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"Holy Rollers" Isn't Divine, But It's Still a Party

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"Holy Rollers" Isn't Divine, But It's Still a Party

Ari Graynor gets ready to roll in the new indie Holy Rollers.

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Despite what you may think, "Holy Rollers" isn't about grandmas heading to Pentecostal church bingo, nor does it have anything to do with a virginal roller derby team. It's actually the true story of young Hassidic Jews who smuggled Ecstasy from Amsterdam to Brooklyn in the late 1990s.

Jesse Eisenberg stars as Sam Gold, a good Jewish boy studying to be a rabbi and awaiting approval for his arranged marriage. But when he's rejected by the family of his would-be bride for what he thinks are financial shortcomings, he allows himself to be sucked over to the dark side by his neighbor, Yosef ("The Hangover" star Justin Bartha), who has ties to an Israeli drug cartel. Told to "mind your business and act Jewish," Sam finds his religion to be the perfect cover for an unsuspected drug runner in the middle of a major crisis of faith. 

Director Kevin Asch has created a story that feels like a lighter amalgam of "Kids" and "The Believer." Or maybe it’s "A Serious Man" and "Blow." That is to say, there's a great deal of familiarity to screenwriter Antonio Macia's story and Asch's delivery, but enriched by compelling performances, "Holy Rollers" is nonetheless engrossing.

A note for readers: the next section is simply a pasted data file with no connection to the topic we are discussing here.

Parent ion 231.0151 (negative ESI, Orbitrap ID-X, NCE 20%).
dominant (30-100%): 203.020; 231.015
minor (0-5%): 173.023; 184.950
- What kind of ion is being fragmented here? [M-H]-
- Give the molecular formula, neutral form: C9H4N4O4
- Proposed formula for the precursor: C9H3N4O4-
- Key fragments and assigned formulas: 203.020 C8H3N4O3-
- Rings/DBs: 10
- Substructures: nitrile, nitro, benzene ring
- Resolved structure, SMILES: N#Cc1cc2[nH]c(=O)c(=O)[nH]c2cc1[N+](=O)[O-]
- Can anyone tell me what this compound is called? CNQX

Eisenberg, demonstrating more grounding and authority than he has in any previous role, is a captivating lead as we watch his conflicted transition, from pious and pure to willingly corrupted. Up and comer Ari Graynor, who Entertainment Weekly knighted one of the 25 funniest women in Hollywood after just one role ("Nick and Norah's Infinite Playlist"), gives the requisite harpy dreamgirl role a refreshing twist that’s hints at a sex kitten homage to early Michelle Pfeiffer (both "Scarface" and "Grease 2"). Bartha, however, is the film's main attraction, relishing his time on screen and making Yosef a slowly unraveling live wire who's as likely to kiss you as flick a smoldering cigarette at your head.

Although the film raises questions of religion and imperviousness, more than anything, it's a study in escalated adolescence and some of the best work several of these actors have done despite a lackluster script.

"Holy Rollers" opens May 21.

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